Thursday, 27 February 2014

Functions and Benefits of Vitamin A

Vitamin A is also known as Retinol and is a fat soluble vitamin, which means that it does not have to be consumed every day as it is stored by the body in the liver, kidneys and the body’s fat.  In fact, around 90% of Vitamin A is stored in the liver.

Benefits and Functions of Vitamin A

The benefits and functions of Vitamin A are numerous and include:

·        Helping us to see in dim light.
·        Counteracting night blindness.
·        Counteracting weak eyesight.
·        Helping to build resistance to respiratory infections.
·        Shortening the duration of disease.
·        Helping to keep the outer layers of your tissues and organs healthy.
·        Promoting growth. 
·        Promoting healthy skin.
·        Promoting healthy hair.
·        Promoting healthy teeth and gums.
·        Promoting normal reproductive capabilities.

Vitamin A is available in two forms:

·        Pure form, known as Retinol, which is found in foods from animal origin.
·        Carotene, which is provided by foods from both plant and animal origin and from which our bodies can make Vitamin A.  Carotene is converted into Retinol by the liver and small intestine.

Natural Sources of Vitamin A

Natural sources of Vitamin A include:

·        Fish liver oil.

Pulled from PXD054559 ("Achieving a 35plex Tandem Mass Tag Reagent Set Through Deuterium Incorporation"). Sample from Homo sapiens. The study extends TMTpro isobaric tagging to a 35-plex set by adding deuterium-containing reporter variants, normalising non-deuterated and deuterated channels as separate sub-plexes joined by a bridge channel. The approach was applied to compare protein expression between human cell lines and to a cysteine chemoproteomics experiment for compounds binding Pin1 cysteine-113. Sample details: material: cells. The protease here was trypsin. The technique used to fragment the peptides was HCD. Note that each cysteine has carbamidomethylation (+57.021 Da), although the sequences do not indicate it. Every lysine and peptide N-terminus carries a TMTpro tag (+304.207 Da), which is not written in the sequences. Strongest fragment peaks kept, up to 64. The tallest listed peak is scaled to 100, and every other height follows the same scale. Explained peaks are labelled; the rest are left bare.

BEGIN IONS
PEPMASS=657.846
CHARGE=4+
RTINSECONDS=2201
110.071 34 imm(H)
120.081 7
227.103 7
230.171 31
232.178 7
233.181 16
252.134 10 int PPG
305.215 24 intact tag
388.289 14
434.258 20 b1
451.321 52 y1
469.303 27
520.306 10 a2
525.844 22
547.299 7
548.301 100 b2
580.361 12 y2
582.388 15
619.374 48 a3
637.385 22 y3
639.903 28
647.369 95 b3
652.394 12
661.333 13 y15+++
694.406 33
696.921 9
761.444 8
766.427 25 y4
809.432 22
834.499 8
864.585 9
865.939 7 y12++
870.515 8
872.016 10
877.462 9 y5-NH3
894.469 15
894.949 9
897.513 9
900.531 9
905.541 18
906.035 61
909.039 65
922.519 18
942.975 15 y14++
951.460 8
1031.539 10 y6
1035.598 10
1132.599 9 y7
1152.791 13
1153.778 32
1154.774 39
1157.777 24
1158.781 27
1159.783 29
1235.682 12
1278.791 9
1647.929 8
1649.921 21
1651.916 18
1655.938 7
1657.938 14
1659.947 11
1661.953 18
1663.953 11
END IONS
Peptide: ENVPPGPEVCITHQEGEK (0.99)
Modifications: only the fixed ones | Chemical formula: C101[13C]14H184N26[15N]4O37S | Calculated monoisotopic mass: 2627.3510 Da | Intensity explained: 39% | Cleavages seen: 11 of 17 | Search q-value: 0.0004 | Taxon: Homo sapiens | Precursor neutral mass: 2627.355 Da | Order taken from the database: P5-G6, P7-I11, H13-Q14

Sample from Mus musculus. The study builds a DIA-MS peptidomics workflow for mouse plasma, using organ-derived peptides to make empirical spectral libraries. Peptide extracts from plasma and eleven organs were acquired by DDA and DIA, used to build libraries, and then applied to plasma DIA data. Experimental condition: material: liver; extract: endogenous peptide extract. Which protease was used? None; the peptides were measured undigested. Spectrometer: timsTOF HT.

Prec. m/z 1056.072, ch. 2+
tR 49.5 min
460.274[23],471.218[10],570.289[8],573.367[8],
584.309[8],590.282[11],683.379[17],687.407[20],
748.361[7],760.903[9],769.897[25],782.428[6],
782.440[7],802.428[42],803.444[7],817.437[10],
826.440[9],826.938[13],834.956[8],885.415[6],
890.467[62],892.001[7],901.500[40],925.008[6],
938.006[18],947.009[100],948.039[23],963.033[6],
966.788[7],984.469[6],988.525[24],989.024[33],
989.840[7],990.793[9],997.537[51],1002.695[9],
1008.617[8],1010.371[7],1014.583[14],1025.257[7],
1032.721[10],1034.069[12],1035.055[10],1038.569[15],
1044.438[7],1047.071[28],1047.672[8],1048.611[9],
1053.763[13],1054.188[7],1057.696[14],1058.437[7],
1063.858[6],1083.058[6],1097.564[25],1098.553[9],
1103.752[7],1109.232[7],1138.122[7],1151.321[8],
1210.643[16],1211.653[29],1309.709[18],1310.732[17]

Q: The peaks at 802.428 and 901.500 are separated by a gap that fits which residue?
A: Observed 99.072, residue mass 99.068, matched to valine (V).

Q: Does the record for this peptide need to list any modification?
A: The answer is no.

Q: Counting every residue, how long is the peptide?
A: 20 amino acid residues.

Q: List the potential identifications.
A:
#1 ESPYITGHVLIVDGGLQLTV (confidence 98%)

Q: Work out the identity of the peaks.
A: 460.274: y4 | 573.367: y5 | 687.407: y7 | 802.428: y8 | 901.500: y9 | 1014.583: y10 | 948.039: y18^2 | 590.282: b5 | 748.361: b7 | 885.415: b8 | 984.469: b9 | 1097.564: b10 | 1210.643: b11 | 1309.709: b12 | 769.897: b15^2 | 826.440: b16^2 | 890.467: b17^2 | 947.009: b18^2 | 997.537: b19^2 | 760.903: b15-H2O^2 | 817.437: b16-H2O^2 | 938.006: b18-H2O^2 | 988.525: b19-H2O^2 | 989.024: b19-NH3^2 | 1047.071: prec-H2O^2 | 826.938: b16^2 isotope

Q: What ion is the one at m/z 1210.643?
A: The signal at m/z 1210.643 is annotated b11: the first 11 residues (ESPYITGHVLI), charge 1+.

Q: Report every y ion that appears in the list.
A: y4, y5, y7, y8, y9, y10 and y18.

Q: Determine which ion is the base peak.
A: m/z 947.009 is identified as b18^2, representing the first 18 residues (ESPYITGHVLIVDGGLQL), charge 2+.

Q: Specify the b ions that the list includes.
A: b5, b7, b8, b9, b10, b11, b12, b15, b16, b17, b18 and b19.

·        Liver.
·        Eggs.
·        Milk and dairy products, such as cheese, butter, yoghurts.
·        Carrots.
·        Sweet potato
·        Leafy green vegetables, such as broccoli.
·        Yellow vegetables.
·        Butternut squash.
·        Yellow fruits.

Recommended Daily Allowance of Vitamin A

You should be able to get all the Vitamin A you need from your daily diet.  The amount of Vitamin A an adult needs is:

·        0.6 mg a day for women
·        0.7 mg a day for men

Remember that any Vitamin A your body does not need straightaway will be stored for future use, so you don’t necessarily need to intake Vitamin A every day.

Liver is in fact a very rich source of Vitamin A, so if you eat liver (or liver products such as pate) just once a week, you should not need any supplements.

Vitamin A Deficiencies

Lack of Vitamin A over a period of time could result in the following deficiencies:

·        Night blindness.
·        Clouding of cornea.
·        Dry or sore skin.
·        Dry hair.
·        Increased respiratory infections.
·        Increased digestive infections.
·        Increased urogential tract infections.

Side-effects of Too Much Vitamin A

Excess intake of Vitamin A over a long period of time (more than 1.5 mg a day) could result in the following side-effects:

·        Nausea/vomiting.
·        Loss of appetite.
·        Anorexia.
·        Headaches.
·        Hair loss.
·        Fragile bones.
·        Bone and joint pains.
·        Liver and spleen enlargement.

You could be more at risk of excess Vitamin A side-effects if you do not get enough Vitamin D (the sunshine vitamin!)

N.B.  Vitamin A supplements or foods high in Vitamin A are not recommended for pregnant women or women planning to become pregnant in the near future.  Older-aged men or women (particularly women who have passed the menopause) are more at risk of osteoporosis and should therefore avoid having too much Vitamin A.  It's always advisable to consult your doctor or health care professional if you have any concerns regarding your health or nutrient intake.

Prices/discounts indicated are correct at the time this article was written/published.  E&OE.

Related articles:
Click here to go back to homepage

No comments:

Post a Comment